The role of elites in development (Danish Edition)

Kenya’s founding president, Jomo Kenyatta, often reminded Kenyan elites of their roles as living examples of material “development” to the peasantry. Contra Oginga Odinga — who wanted to empower the masses through land redistribution, Kenyatta believed that an elite-driven developmental agenda was the quickest way to end the scourges of poverty, illiteracy, and disease in Kenya (yes, he had very selfish reasons for holding this belief. But that is beside the point).

Turns out he was onto something.

This is from a paper by Jensen et al. on the dairy industry in Denmark:

We explore the role of elites for development and in particular for the spread of cooperative creameries in Denmark in the 1880s, which was a major factor behind that country’s rapid economic catch-up. We demonstrate empirically that the location of early proto-modern dairies, so-called hollænderier, introduced onto traditional landed estates as part of the Holstein System of agriculture by landowning elites from the Duchies of Schleswig and Holstein in the eighteenth century, can explain the location of cooperative creameries in 1890, more than a century later, after controlling for other relevant determinants. We interpret this as evidence that areas close to estates which adopted the Holstein System witnessed a gradual spread of modern ideas from the estates to the peasantry. Moreover, we identify a causal relationship by utilizing the nature of the spread of the Holstein System around Denmark, and the distance to the first estate to introduce it, Sofiendal. These results are supported by evidence from a wealth of contemporary sources and are robust to a variety of alternative specifications.

We thus demonstrate econometrically that the pattern of adoption of cooperative creameries in Denmark followed the introduction of proto-modern dairies by agricultural elites on estate farms. In the Duchies of Schleswig and Holstein, ruled by the King of Denmark in personal union until 1864 when they were lost to Prussia, an intensified crop rotation system with an important dairy component was developed on the large manorial estates known as Koppelwirtschaft in German, or kobbelbrug in Danish. It became the dominant field system in the Duchies in the 1700s, and included unprecedentedly large herds of milch cows and the invention of an innovative new centralized system of butter production, the hollænderi, with unparalleled standards of hygiene and equipment (Porskrog Rasmussen 2010a). These innovations – collectively known as the above mentioned ‘Holstein System’ when the crop-rotation was combined with the dairy unit – came relatively late to Denmark, but when they did they gradually transformed Danish agriculture.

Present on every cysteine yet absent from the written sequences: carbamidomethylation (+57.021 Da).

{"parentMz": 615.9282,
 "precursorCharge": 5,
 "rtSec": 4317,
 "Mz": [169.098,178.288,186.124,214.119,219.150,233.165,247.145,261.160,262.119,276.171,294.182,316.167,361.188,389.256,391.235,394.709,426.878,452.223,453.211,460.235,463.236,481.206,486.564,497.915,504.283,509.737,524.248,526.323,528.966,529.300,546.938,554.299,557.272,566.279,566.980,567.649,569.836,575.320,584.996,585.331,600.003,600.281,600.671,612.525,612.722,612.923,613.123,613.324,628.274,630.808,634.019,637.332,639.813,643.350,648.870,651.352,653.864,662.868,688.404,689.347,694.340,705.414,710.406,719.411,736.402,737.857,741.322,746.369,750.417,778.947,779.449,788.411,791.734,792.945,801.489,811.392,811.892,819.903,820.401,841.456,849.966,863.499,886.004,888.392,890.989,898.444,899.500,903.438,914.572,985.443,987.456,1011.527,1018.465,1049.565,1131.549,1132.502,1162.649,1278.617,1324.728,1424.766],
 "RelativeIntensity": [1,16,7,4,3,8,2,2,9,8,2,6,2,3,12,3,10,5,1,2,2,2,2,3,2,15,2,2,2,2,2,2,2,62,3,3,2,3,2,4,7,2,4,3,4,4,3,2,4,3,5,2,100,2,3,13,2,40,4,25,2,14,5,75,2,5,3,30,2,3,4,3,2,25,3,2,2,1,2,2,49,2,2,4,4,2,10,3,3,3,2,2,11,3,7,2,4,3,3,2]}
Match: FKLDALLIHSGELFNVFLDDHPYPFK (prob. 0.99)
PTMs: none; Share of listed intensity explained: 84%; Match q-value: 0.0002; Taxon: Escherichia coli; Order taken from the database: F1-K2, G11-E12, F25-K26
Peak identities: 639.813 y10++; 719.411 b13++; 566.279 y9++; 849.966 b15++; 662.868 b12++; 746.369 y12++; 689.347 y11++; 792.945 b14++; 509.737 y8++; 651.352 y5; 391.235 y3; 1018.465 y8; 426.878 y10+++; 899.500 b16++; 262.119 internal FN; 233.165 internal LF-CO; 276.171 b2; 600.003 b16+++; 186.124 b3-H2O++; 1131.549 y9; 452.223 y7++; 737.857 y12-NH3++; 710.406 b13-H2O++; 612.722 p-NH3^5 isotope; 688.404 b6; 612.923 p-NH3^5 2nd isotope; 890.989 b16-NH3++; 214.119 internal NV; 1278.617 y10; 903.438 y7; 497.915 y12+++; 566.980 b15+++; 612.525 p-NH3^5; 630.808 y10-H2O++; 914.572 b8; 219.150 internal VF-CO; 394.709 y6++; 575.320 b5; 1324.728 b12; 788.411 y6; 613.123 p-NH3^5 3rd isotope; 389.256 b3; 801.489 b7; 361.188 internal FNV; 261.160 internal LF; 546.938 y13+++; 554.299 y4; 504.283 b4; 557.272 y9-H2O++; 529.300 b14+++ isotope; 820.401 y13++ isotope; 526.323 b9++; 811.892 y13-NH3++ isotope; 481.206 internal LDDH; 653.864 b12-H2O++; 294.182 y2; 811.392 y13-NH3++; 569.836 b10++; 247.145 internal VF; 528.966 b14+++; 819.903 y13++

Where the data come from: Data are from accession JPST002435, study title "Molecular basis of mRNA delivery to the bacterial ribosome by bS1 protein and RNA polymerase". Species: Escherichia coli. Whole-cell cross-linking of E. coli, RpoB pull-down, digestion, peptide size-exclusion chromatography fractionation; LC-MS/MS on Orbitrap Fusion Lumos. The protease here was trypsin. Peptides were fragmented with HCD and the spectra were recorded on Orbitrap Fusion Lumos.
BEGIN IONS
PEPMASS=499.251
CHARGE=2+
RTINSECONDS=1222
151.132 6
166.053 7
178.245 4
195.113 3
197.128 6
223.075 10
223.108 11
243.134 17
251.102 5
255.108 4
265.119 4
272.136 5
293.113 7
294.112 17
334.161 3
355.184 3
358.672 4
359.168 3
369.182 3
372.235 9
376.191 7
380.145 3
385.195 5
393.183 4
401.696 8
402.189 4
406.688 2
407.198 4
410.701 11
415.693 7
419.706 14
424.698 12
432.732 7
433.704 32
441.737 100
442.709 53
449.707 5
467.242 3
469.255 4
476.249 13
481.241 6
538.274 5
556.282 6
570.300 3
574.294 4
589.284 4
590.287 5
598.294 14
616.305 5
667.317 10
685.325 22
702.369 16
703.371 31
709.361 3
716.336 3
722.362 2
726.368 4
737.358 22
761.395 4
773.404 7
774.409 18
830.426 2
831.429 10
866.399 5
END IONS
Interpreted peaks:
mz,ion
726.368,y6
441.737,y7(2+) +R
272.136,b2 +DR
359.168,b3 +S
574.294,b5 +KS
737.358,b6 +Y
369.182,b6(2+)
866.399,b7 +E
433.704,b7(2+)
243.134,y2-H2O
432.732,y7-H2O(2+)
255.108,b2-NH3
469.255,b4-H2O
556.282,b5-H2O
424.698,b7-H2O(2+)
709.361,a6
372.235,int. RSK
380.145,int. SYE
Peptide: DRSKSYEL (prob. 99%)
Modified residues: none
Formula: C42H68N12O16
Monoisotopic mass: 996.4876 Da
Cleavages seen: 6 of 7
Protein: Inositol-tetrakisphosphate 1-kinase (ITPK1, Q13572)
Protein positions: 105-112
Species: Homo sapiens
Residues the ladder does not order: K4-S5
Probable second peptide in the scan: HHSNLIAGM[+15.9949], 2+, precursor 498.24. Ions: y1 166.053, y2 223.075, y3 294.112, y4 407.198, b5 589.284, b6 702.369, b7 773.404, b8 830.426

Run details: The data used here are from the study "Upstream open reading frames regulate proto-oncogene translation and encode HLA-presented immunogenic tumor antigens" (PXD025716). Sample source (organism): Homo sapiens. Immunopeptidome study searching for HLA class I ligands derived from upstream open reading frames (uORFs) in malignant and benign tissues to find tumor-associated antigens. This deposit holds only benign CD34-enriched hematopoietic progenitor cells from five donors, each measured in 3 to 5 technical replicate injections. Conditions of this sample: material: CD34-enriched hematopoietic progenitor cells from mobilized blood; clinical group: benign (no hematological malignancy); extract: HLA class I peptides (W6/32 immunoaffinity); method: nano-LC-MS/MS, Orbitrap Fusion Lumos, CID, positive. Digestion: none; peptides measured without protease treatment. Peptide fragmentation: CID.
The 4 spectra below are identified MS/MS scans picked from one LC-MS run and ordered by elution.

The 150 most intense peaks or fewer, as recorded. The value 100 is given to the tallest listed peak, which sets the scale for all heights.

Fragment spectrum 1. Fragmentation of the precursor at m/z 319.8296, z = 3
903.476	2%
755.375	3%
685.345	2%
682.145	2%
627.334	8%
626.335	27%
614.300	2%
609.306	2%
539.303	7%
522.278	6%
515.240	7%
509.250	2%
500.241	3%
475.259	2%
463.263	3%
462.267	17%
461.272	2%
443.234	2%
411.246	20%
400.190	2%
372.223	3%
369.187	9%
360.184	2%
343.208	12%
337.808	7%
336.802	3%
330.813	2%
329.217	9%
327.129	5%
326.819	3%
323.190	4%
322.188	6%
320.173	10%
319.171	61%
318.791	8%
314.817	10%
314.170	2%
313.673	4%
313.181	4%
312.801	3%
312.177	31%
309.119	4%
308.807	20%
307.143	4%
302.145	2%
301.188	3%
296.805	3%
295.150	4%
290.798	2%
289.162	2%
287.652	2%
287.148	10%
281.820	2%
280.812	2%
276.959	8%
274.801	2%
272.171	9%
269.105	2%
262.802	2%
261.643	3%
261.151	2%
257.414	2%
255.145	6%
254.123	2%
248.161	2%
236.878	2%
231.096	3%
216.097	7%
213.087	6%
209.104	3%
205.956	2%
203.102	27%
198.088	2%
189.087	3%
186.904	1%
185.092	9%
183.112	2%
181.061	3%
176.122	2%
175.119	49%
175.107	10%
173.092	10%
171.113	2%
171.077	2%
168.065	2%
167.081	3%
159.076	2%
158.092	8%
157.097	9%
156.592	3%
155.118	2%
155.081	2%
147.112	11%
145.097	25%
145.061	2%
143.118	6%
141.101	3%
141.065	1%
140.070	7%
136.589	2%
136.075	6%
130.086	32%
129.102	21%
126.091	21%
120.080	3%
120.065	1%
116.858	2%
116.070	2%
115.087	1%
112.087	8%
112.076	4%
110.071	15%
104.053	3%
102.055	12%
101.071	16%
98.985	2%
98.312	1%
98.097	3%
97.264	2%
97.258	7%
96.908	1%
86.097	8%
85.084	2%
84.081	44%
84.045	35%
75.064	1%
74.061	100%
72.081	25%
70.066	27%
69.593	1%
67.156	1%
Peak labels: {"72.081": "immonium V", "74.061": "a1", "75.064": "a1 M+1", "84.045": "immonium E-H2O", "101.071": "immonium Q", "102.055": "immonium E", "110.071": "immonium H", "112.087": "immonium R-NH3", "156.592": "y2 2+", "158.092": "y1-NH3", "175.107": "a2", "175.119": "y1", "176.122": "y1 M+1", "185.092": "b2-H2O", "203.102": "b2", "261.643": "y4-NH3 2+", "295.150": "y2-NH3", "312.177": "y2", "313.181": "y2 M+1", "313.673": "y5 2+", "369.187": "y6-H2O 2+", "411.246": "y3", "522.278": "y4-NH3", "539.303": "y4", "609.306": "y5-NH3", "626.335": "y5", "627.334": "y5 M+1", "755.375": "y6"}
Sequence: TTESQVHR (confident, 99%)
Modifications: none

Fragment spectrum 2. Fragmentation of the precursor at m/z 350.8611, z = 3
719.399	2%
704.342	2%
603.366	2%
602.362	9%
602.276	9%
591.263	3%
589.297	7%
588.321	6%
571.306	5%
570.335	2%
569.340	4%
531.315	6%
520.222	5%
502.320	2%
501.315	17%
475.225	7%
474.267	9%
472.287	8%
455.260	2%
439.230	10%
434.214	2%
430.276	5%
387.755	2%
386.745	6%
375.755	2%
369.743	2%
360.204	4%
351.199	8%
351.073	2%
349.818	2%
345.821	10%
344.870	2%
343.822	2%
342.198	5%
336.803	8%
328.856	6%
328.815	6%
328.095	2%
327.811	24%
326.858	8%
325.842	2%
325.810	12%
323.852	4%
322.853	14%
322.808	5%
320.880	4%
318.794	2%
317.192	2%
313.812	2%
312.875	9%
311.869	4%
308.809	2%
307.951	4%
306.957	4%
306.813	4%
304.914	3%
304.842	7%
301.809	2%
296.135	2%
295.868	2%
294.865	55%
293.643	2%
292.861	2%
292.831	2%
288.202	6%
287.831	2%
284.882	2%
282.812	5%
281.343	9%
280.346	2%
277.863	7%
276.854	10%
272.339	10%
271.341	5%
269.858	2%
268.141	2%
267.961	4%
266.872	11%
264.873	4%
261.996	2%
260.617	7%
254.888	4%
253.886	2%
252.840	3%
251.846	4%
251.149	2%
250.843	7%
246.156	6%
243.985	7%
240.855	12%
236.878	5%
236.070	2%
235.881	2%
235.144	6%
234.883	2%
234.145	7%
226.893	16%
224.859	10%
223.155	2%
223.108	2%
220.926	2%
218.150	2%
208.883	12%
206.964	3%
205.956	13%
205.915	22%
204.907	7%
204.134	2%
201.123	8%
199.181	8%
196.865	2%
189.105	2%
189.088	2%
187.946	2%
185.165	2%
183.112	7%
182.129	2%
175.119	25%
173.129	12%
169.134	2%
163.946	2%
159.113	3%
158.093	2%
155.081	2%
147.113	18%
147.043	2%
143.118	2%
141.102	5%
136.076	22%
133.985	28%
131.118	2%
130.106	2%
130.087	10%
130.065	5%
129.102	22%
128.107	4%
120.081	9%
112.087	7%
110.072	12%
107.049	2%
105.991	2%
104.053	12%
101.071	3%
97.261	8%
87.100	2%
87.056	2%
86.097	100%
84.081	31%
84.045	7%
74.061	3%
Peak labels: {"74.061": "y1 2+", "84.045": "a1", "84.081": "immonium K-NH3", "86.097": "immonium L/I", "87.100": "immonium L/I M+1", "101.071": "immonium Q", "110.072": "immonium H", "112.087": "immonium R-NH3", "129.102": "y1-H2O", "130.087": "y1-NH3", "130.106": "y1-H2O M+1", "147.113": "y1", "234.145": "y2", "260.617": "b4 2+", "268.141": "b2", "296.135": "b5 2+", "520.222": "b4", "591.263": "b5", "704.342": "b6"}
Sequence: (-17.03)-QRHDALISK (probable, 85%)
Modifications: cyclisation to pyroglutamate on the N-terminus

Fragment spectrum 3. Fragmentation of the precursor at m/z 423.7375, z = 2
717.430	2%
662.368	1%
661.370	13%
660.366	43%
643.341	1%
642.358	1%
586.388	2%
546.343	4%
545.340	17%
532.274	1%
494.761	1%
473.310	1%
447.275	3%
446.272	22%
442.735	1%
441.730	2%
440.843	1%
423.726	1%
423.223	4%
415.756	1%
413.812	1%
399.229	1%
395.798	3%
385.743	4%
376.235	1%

Denmark’s current status as an ‘agricultural superpower’ , dominated by massive firms such as Arla (a dairy cooperative) and Danish Crown (a food, especially meat, processing firm previously also a cooperative until 2010), is usually traced back to the aforementioned developments in the 1880s. As we will discuss in more detail below, at this point a new technology, the steam-powered automatic cream separator made it possible to use milk which had been transported over long distances to be processed in a central production facility, and the voluntary associations of Danish peasants, the cooperatives, sprang up to take advantage of this possibility. Thus, modern Denmark emerged based on a democratic, cooperative countryside, providing something of a role model to other agricultural countries around the world.

The whole paper is worth reading, as it provides a rather interesting rebuttal (if I may call it that) to the core ideas about the long-run effects of inequalities in initial endowments in Engerman and Sokoloff (on Latin America) as well as Banerjee and Iyer (on India):

By contrast, we stress that agricultural elites may spread knowledge, which then subsequently aids development in the agricultural sector. In other words, our work suggests that agricultural elites may also be knowledge elites, who facilitate later development. Recent work by Squicciarini and Voigtländer (2016) demonstrates that knowledge elites played a significant role in the industrialization of France by e.g. running businesses themselves or exchanging knowledge with entrepreneurs. Our work emphasizes the importance of knowledge spill-overs and agricultural enlightenment (Mokyr 2009, ch. 9), and shares some similarities with Hornung’s (2014) work on high-skilled immigration of Huguenots into Prussia. He shows that this led to higher productivity in the textile sector and interprets this as evidence of an effect of diffusion of technology. We focus on agricultural elites and their impact on the part of the agricultural sector that led to an economy-wide take-off.

The key difference in Denmark, of course, was that the social conditions permitted easy diffusion of ideas and practices from the knowledge elites to the masses, despite the inequalities in initial endowments. The situation might be different, for ex when race, ethnicity, or caste gets in the way.

Facetious Critical Geography, JFK Edition


Source: xkcd

Social construction, yada yada yada.

And on a slightly less serious note,  did you know that it is completely artificial that we have North at the top of maps?

The missing big thinkers

In order to think big your country/region must have some geopolitical significance… or so it seems.

Here is a quote from the comment section on Dan Drezner’s post on the big thinkers that were overlooked in the FP 100 top thinkers list.

What’s the criteria for big thinkers? do they precede big issues or are they considered big thinkers bc their issues are perceived as important? or because they’re closer to those who get to decide what ‘big thinking’ is?

it’s nice to know that no one in Africa or Latin America is thinking – five or so out of the list of 100 is hardly inclusive.